Kitchenette– Cabinets were created by RB Woodcraft out of a unique e2e Materials product that uses renewable grass fibers processed with a soy protein-based resin system.

SyracuseCoE Offices– The third floor houses SyracuseCoE staff, who work to catalyze collaborations among academic, industry, and government partners to create environmental and energy innovations for a sustainable future. The open office configuration allows for maximum daylighting, air circulation, and enhanced views. This suite can also be used for testing of new heating, ventilation, and air conditioning systems.

Willis H. Carrier Total Indoor Environmental Quality (TIEQ) Laboratory– A unique facility, funded by NYSTAR, Carrier, and Empire State Development, in which researchers study how multiple factors—including temperature, humidity, air quality, lighting, and sound—combine to affect human health and performance in built environments.

P. Ole Fanger Room– This conference room is dedicated to the memory of Professor P. Ole Fanger of Denmark for his contributions to the field of thermal comfort and ventilation, and for his service as University Professor at Syracuse University during 2006-07.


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Building Sustainability Features

Building Shape and Form– The building is relatively narrow, reducing brownfield site disturbance and excavation, with extensive windows providing a high level of occupant comfort with ample natural light and opportunities for views and natural ventilation.

Underfloor Ventilation and Raised Flooring– Ventilation is provided close to occupants for improved thermal comfort using a raised floor system, allowing for even air distribution with lower fan speeds. The Tate raised floor system is situated 12 inches above the concrete deck and provides convenient wire routing.

Natural Ventilation Indicator Lights– Manual windows are provided to allow for natural ventilation throughout the building. Red and green lights alert occupants when it is best to open windows based on measurements of outdoor temperature, humidity, air quality, and wind speeds. While the windows are open, sensors notify the building management system to reduce the amount of mechanical ventilation to save energy.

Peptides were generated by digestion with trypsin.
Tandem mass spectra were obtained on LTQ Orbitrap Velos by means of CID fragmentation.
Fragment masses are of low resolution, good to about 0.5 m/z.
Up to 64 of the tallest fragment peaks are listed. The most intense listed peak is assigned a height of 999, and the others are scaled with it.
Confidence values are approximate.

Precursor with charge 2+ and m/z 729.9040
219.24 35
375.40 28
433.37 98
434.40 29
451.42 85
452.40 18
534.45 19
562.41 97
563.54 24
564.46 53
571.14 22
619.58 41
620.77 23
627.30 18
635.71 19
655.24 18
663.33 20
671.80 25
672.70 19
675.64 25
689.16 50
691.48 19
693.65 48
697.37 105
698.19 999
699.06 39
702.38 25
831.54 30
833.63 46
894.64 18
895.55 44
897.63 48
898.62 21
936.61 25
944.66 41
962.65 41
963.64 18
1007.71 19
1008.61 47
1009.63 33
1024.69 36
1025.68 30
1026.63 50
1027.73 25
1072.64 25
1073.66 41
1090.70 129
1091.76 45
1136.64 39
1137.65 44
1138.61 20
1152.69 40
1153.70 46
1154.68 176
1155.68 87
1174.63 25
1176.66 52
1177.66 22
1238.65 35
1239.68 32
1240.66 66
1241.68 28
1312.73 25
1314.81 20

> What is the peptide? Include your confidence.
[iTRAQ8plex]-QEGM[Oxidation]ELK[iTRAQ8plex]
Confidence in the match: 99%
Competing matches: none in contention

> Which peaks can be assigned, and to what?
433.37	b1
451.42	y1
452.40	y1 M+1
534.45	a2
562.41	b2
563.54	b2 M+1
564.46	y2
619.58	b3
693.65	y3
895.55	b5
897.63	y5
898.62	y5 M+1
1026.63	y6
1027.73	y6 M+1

Building Management System– The building automation system installed by Siemens ensures that heating, ventilation, air conditioning (HVAC), and other building systems perform in harmony. The system provides information needed to maximize energy efficiencies and optimize indoor air quality, such as advising occupants when outside conditions are favorable for natural ventilation, controlling the amount of artificial lighting, and managing the blind controls to reduce glare and heat gain.

Air Treatment Modules (ATMs)-These Carrier ATM units are European technologies being introduced in the US for the first time. They allow individuals to control their environment to meet personal preferences at desktops located at the Carrier TIEQ Lab. Energy use measurements for these units allow for optimal control of comfort while balancing energy consumption


Other Notable Features

Building Energy and Environmental Systems (BEES) Testbed– Complementing the first-of-a-kind BEES Lab at Syracuse University, this SyracuseCoE facility provides “plug and play” capabilities for prototypes of new heating, ventilation and air conditioning (HVAC) systems and domestic hot water heating technologies

Solar Array– Positioned along East Washington Street are providing power directly into the building’s electric vehicle charging system. With an installed capacity of 12kW, the panels are able to offset some of the buildings electrical load.

Landscape Design– Large sloping landforms provide a dynamic reflection of the building, as well as a means for safely encapsulating contaminated soil instead of shipping it to a distant landfill.

Brownfield Remediation– Environmental contamination associated with previous industrial site uses was remediated, restoring the site for sustained use by future generations.

Electrochromic Windows– Office suite 301 features energy-efficient windows with dynamic glass that optimizes daylight, outdoor views and comfort while preventing glare, fading and overheating.

Sustainable Construction Practices– The construction team, led by LeChase, diverted 98% of construction waste from going to a landfill.


SyracuseCoE Quick Facts

Cost: $46 million (funded from state and private sources)

Size: 55,000 square feet

Location: The three-acre site on the corner of Almond and Washington streets is a designated “brownfield,” the former site of the LC Smith typewriter factory and Midtown Plaza.

LEED Rating: Platinum